During times of crisis, personal or social, we often feel an obligation to be strong, for ourselves and others. There is a reason for this, of course, since much value is created in this manner. But what are the costs of always being strong? And what are benefits of being, not weak, but at least vulnerable at such times?
These are some of the questions that inspired the topic of the Ikeda Center’s October 2021 Virtual Dialogue Nights, “Embracing Vulnerability: Our Path to Genuine Growth,” which featured 28 participants joining from diverse time zones around the world.
In her opening remarks, Center Program Manager Lillian I explained that “when we met with our youth committee last month to brainstorm topics, a discussion around our feelings and emotions began to unfold. It might be the time of year or the fact that we’ve all had to feel so many things in the last year and a half.” One member observed that so many people seem to be “putting on a face” now. Another wondered why we “teach kids that crying is bad.” Others, said Lillian, tied it “back to what’s going on in our world right now,” observing that a lot of the world’s problems “come from not being okay to feel the way we feel… and that one thing we can do to help each other is to change the narrative around what feelings are and share that new narrative far and wide.” And that, said Lillian, is exactly what tonight’s Dialogue Nights is about: exploring “whether courageously embracing and treasuring the full scope of our emotions is really how we can grow and reveal our most authentic, powerful selves.”
Before turning over the screen to Center Events and Publications Coordinator Anri Tanabe for ice breakers, Lillian left everyone with insights from two thought leaders who have given considerable thought to the meaning of vulnerability. First, she talked about Brené Brown’s contention “that to be human is to be in vulnerability.” This means, said Lillian, “that it’s in your nature to be vulnerable, which suggests that your inability to be vulnerable can lead to inauthenticity and a disconnection from yourself.” Then she shared a quote from Center founder Daisaku Ikeda:
There is no true joy in a life lived closed up in the little shell of the self. When you take one step to reach out to people, when you meet with others and share their thoughts and sufferings, infinite compassion and wisdom well up within your heart. Your life is transformed.
Two Stories of Growing Through Vulnerability
After the ice breaker session, during which participants took a Kahoot survey on vulnerability and then broke out into small groups to share something about themselves that “people wouldn’t usually know,” Lillian introduced the evening’s two featured speakers, Kip Clark and Sakshi Khurana. Each would share their findings from what the event planning team called “The Vulnerability Project.” In it, Kip and Sakshi were asked to examine their own experiences around vulnerability over the course of two weeks using the following prompts:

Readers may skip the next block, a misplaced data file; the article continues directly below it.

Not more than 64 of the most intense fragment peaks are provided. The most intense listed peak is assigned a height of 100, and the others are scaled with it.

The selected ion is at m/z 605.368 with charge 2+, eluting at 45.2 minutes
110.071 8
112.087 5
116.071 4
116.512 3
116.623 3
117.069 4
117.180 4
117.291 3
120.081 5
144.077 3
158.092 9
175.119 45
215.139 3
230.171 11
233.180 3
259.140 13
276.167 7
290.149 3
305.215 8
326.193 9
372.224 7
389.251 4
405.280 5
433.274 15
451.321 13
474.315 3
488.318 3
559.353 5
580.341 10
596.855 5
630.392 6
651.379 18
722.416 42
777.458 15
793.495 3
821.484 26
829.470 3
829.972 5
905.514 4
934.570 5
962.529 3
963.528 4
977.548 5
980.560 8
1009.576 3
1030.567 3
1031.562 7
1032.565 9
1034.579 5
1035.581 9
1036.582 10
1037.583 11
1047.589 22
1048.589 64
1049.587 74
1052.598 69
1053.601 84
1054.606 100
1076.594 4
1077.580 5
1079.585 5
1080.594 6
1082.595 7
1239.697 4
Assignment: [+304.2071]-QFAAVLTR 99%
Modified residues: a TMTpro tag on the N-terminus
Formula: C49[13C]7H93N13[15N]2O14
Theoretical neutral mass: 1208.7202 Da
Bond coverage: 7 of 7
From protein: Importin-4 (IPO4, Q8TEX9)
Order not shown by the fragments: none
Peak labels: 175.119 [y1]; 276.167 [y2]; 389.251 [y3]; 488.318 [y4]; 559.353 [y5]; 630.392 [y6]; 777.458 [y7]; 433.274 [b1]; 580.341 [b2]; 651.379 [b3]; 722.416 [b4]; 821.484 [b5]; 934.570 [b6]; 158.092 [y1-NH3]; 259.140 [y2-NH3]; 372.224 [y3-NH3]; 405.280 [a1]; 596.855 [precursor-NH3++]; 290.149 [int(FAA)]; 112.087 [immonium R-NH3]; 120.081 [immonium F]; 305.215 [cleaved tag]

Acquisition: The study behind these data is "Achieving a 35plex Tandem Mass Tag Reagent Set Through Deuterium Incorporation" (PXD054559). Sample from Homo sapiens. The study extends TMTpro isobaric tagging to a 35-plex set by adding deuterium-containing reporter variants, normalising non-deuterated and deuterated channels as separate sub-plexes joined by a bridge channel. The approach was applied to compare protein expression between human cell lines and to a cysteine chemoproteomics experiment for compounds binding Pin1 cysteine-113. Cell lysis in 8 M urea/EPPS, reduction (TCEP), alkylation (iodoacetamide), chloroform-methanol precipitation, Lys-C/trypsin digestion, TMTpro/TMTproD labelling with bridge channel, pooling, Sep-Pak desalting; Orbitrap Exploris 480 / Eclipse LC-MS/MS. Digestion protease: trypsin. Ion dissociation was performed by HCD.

- In your own words, define vulnerability.
- What makes it difficult and/or uncomfortable to be vulnerable?
- Reflect/journal in what area of your life would you like to challenge being vulnerable?
- Challenge yourself to practice vulnerability in this area of your life.
- Write down how did it make you feel? How did you grow from this experience?
Speaking first, Kip said that, for him, “vulnerability means laying yourself or parts of you plain, substantially, and bare to others.” As an aside, he noted that he almost completed that phrase by saying “for judgment”! Indeed, he said that this equation of vulnerability with being judged, along with a fear of being misunderstood, is what holds him back. Nevertheless, he is convinced that “living or communicating openly” prepares us for growth.
Kip then shared a personal experience of vulnerability and what he learned from it. For the last couple years, said Kip, he has been engaged in a unique experiment in which he sits on the steps at the main building at M.I.T with a sign saying Free Listening. One thing he found is that people sometimes find it easier to talk to a stranger about their problems or vulnerabilities than with someone they know. As time passed, he began to have several repeat visitors; in fact it got to where these people were sometimes making it hard for others to get some sharing-listening time in. So, at a certain point, Kip felt he had to set some boundaries with the repeaters. This created an unusual circumstance of vulnerability for Kip, as he didn’t want to be considered an insensitive or uncaring person. Before taking action, Kip checked in with each of them first. “They were,” he said, “understandably saddened, but they didn’t seem devastated.”
To ground his takeaways from this experience, Kip shared a quote from Ikeda that begins, “a young person’s heart is as sensitive as a thermometer.” What better definition of vulnerability? The first observation Kip made was counterintuitive, or maybe paradoxical. “I don’t think vulnerability scares us because it’s unfamiliar,” he said. “On the contrary, I think it’s so familiar to us that our alienation from it is embarrassing and shameful. So I think vulnerability is scary because it teases us and asks us to consider the open windows we’ve painted over.” Similarly, we fear being “diminished” by others when vulnerable,” it may be because we too often “diminish ourselves.” Ultimately, the benefits of vulnerability, especially in leading more meaningful lives, is profound. Therefore he recommends that all of us seek to model vulnerability for others.